14 Things to Never Say to Someone with Depression
Even if you have the best of intentions, these tidbits of advice may hurt someone with depression more than they heal.
Don’t tell them to shake it off
Why it’s harmful: When you tell someone to just shake off their depression, you trivialize their condition and deny their pain, according to Debbie Plotnick, the vice president for mental health and systems advocacy at Mental Health America, in Alexandria, VA. For people with depression, “cheering up” is not a simple task, and it’s important to recognize that they probably wish they could, too.
What to say instead: “I’m sorry you’re not feeling well. Is there anything I can do to help?”
Don’t downplay their condition
Why it’s harmful: Telling someone that the pain they’re feeling is “all in their head” diminishes the fact that depression is a serious health condition, and reduces it to something that can be fixed just by changing their thinking habits. “If someone is feeling unwell in some way, it is within their person, not just their head,” Plotnick explains.
What to say instead: “I will try my best to understand.”
Don’t be dismissive
Why it’s harmful: People with depression are aware that life isn’t fair, says Theresa Nguyen, vice president of policy and programs at Mental Health America, in Alexandria, VA. Reminding them of this fact doesn’t help them cope with their illness.
What to say instead: “I can see that you’re struggling, and I really admire/respect you for pushing through this.”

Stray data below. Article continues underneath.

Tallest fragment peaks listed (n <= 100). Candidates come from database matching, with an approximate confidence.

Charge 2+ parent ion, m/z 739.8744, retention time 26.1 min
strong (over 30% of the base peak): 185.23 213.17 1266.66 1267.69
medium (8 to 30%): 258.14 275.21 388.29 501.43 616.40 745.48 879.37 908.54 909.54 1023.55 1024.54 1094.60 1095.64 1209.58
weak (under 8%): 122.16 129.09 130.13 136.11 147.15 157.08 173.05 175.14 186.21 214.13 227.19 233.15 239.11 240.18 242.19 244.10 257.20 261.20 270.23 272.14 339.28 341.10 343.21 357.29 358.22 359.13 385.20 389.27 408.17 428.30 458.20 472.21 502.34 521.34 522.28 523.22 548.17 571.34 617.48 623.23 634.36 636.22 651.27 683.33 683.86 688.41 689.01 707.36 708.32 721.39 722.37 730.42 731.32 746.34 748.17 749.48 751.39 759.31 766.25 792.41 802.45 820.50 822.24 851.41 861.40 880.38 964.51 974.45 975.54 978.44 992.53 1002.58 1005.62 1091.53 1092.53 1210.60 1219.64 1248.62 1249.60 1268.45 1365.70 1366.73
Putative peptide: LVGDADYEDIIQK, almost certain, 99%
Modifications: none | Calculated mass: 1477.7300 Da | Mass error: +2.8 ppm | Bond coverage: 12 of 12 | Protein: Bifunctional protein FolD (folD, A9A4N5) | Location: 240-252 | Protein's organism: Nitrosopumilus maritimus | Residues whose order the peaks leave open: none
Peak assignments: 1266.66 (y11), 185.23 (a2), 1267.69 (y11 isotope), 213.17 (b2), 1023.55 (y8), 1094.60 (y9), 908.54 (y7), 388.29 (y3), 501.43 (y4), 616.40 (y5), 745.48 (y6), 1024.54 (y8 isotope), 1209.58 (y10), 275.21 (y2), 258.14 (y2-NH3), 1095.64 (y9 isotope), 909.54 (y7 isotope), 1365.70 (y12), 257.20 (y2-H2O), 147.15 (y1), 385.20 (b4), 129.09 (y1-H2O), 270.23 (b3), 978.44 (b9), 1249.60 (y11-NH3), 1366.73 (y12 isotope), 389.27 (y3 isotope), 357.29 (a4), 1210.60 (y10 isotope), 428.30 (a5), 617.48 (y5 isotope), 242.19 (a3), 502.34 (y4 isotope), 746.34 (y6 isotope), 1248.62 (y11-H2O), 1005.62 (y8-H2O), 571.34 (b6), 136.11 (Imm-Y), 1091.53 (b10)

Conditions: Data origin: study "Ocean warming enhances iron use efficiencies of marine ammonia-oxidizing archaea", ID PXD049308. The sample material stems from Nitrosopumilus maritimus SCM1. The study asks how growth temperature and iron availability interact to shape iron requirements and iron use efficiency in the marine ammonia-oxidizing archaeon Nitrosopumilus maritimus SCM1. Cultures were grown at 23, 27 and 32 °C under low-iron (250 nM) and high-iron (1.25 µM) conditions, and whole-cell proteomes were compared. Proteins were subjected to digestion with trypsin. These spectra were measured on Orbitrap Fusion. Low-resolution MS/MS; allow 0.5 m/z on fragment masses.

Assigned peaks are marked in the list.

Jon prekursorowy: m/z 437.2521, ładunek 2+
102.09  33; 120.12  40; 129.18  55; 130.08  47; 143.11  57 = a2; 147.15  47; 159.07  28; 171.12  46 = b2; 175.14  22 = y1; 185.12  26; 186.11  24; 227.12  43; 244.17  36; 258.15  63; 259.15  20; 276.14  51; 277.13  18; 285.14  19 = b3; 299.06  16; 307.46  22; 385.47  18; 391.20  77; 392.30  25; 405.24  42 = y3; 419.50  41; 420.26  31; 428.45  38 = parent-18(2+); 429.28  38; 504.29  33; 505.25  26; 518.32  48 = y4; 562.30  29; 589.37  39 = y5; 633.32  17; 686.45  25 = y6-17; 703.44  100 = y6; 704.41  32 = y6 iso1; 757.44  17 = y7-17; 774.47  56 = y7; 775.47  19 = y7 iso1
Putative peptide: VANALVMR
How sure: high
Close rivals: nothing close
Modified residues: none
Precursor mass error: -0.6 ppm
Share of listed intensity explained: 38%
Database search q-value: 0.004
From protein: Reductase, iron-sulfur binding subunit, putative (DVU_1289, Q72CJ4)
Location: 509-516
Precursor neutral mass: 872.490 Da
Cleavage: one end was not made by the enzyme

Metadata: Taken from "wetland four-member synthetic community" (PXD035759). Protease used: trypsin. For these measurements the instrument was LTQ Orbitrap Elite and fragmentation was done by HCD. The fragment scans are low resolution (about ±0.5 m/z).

Don’t make comparisons
Why it’s harmful: As true as this might be, it doesn’t change the fact that the person you’re talking to is still going through an emotionally draining time. Telling someone with depression that some other people have it worse will only make them feel ashamed of their feelings, Plotnick says.
What to say instead: “What you’re going through is real, and I think that almost anyone in your situation would feel that way.”
Don’t offer false cheer
Why it’s harmful: What might feel like a beautiful day to you could be a much different picture for someone with depression, who may have difficulty seeing the same joy you recognize in everyday life. Implying that the person should feel happy ignores their condition and may make them feel guilty for their depression, Plotnick says.
What to say instead: “Want to go on a walk through the park today?” Or “Want to grab a cup of coffee today?” If the person says they’d prefer to stay home, it’s reasonable to ask, “Can I come and keep you company?”
Don’t give pat advice
Why it’s harmful: It’s true that isolating yourself can increase your risk of feeling depressed, but everyone has their own way of dealing with their depression, and what works for some may not be helpful for others. Plotnick says it’s also generally best to avoid “should” statements; you might feel like you’re offering a helpful solution, but telling people with depression what they need to do in order to feel better isn’t always productive.
What to say instead: “Would you like to go for a walk with me?”
Don’t tell them how to cope
Why it’s harmful: Depression is a serious health issue, and simply telling someone to pretend it doesn’t exist isn’t going to cure them of their condition. According to Ken Duckworth, MD, the medical director for the National Alliance on Mental Health in Boston, MA, telling someone to “get over” their depression lacks compassion and will likely make the person feel misunderstood.